The 970 EVO SSDs have very strong sequential steady-state performance even though they weren't developed for workstation-class workloads. We put the drives through a ten-hour bake session with a 128KB write workload before we record a single measurement. We start measuring with 100% writes (right side of the chart) and progress to 100% reads (left side). Consumer workloads generally fall between 70% and 80%, while most workstation workloads fall to the latter end of that scale. The 970 EVO beats the 960 EVO easily.
The random steady-state test shows the advantage of the 2TB 970 EVO's massive buffer. The first chart shows the entire one-hour testing period, and the second chart zooms in on the last few minutes of the test where performance has largely equalized. The 2TB EVO is less consistent than the 1TB 970 EVO, but it still delivers a solid result.
After an hour of torture, the 1TB 970 EVO delivers nearly the same random write performance as the 970 Pro. The 970 Pro is slightly faster, but the results are much closer than we expected. Neither 970 is as consistent as the 960 Pro, but they do write more data during the test.
PCMark 8 Real-World Software Performance
For details on our real-world software performance testing, please click here.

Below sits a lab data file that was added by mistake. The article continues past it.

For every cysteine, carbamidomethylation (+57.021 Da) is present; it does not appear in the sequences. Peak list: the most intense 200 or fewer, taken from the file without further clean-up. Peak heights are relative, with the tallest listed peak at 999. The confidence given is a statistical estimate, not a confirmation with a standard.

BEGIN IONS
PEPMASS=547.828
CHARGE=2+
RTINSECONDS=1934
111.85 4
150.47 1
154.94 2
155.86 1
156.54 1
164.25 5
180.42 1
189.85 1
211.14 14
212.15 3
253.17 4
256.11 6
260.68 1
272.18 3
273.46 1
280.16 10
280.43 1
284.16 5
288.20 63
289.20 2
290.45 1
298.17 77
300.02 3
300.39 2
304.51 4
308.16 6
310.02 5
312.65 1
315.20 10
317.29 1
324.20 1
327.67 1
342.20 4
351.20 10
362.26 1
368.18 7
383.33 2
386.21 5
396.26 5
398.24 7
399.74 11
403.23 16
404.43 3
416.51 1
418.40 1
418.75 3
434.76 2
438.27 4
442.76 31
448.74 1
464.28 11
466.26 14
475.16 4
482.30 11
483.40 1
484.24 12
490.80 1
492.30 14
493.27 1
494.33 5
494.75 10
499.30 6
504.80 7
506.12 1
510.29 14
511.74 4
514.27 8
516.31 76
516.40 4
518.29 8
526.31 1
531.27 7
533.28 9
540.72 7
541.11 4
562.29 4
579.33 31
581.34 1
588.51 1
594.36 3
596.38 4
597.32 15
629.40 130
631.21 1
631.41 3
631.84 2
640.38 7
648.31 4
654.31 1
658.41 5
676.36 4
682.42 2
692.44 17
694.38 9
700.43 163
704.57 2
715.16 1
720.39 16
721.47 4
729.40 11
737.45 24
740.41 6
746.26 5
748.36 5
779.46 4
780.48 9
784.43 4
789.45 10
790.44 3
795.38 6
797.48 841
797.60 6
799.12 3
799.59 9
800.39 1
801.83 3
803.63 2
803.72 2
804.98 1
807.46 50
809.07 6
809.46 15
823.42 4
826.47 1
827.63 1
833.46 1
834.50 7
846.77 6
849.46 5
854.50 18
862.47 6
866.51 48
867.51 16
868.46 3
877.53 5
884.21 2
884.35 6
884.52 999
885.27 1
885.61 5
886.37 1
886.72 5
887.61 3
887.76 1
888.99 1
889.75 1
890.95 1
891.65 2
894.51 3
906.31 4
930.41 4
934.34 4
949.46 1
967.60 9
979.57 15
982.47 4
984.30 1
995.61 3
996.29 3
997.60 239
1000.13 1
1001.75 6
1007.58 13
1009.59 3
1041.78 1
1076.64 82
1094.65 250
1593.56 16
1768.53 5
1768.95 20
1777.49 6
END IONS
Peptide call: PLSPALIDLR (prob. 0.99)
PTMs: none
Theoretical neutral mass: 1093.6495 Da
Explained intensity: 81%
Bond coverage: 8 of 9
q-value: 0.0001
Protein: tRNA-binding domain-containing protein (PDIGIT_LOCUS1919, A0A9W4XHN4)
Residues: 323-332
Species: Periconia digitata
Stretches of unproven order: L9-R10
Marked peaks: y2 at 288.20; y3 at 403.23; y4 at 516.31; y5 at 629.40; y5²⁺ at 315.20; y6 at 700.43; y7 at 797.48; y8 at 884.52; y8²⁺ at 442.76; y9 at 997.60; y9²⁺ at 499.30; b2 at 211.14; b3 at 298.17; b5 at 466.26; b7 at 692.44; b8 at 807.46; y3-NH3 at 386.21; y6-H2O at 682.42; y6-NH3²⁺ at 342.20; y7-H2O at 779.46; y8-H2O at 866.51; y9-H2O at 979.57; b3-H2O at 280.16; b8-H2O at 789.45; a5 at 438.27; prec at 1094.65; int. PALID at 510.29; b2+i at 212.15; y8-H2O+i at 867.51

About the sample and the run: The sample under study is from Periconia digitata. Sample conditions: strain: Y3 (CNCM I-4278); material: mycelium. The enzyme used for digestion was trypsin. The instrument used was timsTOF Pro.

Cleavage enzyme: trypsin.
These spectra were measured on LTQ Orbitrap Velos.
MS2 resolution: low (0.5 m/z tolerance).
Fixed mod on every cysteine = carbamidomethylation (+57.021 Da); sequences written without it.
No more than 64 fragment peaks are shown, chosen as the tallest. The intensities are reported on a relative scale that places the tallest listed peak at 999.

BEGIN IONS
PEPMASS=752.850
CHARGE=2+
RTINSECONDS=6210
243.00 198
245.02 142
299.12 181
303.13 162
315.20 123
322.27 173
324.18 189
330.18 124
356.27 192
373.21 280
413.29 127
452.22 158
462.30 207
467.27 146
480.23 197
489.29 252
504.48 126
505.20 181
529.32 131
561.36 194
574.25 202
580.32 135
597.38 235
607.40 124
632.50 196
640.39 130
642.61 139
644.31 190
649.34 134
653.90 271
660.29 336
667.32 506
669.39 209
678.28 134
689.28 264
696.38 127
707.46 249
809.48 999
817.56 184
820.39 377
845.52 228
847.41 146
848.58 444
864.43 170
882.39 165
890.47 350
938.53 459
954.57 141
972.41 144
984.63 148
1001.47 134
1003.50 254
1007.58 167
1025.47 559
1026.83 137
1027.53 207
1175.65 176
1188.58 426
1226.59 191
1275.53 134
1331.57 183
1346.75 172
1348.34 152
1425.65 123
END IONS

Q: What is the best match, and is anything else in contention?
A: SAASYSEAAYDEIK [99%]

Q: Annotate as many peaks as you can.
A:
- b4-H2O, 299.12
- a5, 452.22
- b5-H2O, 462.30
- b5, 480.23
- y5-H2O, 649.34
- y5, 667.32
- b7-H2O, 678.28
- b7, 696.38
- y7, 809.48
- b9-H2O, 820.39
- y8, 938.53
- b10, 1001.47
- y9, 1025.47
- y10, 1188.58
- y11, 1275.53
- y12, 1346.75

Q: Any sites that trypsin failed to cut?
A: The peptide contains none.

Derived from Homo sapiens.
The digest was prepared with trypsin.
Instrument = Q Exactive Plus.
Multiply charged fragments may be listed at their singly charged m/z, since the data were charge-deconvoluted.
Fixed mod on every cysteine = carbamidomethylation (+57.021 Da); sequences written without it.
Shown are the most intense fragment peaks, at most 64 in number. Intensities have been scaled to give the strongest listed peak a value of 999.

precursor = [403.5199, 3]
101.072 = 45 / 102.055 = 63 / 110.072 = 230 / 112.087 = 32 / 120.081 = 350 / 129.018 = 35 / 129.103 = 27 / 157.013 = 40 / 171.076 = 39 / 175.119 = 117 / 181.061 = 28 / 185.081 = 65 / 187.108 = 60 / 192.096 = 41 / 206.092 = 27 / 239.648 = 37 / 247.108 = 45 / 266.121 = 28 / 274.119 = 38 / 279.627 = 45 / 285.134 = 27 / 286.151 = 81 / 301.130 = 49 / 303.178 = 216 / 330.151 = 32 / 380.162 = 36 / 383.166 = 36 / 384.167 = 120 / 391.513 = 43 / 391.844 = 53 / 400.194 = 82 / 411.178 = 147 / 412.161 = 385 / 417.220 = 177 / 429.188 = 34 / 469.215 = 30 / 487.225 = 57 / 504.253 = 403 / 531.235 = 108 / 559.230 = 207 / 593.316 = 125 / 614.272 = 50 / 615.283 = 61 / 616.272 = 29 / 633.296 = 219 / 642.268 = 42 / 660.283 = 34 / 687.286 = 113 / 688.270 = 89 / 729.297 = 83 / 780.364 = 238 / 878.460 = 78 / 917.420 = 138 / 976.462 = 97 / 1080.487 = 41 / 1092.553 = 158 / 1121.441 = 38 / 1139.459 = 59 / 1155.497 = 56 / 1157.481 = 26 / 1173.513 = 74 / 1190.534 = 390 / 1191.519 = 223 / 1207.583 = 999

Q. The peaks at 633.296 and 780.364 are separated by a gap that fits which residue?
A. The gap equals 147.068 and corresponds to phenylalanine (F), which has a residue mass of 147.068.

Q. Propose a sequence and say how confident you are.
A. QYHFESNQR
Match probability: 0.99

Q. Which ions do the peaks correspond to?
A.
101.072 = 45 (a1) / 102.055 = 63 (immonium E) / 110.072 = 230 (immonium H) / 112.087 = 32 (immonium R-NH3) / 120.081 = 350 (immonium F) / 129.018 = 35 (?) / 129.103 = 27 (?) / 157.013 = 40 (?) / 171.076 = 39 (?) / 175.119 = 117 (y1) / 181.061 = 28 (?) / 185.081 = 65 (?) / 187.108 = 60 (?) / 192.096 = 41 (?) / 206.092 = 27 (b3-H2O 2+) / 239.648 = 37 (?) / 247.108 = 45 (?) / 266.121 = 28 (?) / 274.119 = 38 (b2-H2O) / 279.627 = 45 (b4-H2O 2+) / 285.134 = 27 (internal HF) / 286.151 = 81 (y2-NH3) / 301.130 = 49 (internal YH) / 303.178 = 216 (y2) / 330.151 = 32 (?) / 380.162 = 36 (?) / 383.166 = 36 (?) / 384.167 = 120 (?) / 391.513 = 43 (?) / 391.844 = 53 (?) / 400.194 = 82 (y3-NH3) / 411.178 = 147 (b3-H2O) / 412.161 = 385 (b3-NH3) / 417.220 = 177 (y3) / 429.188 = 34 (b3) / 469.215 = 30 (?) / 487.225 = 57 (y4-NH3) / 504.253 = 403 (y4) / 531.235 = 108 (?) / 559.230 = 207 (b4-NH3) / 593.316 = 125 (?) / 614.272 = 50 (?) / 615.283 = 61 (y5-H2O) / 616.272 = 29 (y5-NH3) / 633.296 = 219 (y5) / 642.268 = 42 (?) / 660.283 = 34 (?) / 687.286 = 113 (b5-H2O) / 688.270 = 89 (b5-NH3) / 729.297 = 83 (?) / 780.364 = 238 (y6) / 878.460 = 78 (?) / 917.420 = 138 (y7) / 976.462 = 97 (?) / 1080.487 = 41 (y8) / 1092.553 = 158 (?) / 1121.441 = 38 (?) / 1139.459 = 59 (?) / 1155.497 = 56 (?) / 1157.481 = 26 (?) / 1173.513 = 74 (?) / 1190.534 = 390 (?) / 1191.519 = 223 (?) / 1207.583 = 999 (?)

The EVO series has always shined the brightest with consumer applications, but this is the 970's most disappointing test result. The SATA EVO SSDs usually even outperform the Pro models thanks to their lightning-quick buffer. The NVMe EVO's have trailed the Pro models in some of the more write-intensive tests, but not by a great amount.
Overall, the EVO SSDs usually outperform all competing products in this test, but that's not the case today.
Application Storage Bandwidth
We can see how emerging SSDs like the Plextor M9Pe and HP EX920, both of which come armed with competing 64-layer flash, have surpassed the 1TB 960 EVO. We expected the new 970 EVO SSDs to rise to the occasion, so to speak, but they land below most competing products once again.
PCMark 8 Advanced Workload Performance
To learn how we test advanced workload performance, please click here.
Samsung's garbage collection algorithm is one of the best ever developed. Even though the 970 EVO trailed many of the drives in the application tests, they recover much faster after a heavy workout.
Total Service Time
The service time (disk busy time plus latency) results find the Samsung 970 SSDs clumped together with the 960 EVO during the recovery phase. The 970 models are also similar during the steady-state phase, much like we saw in our two other steady-state tests.
Disk Busy Time
The disk busy time test shows how long the drives actually worked to complete the tasks. This is an important measurement because it helps us understand SSD power consumption. The faster a drive can complete a task, the faster it can return to a low power state. The test is not an actual measurement of power consumption, but it serves as a good reference if an SSD performs poorly in our power tests.
BAPCo SYSmark 2014 SE Responsiveness Test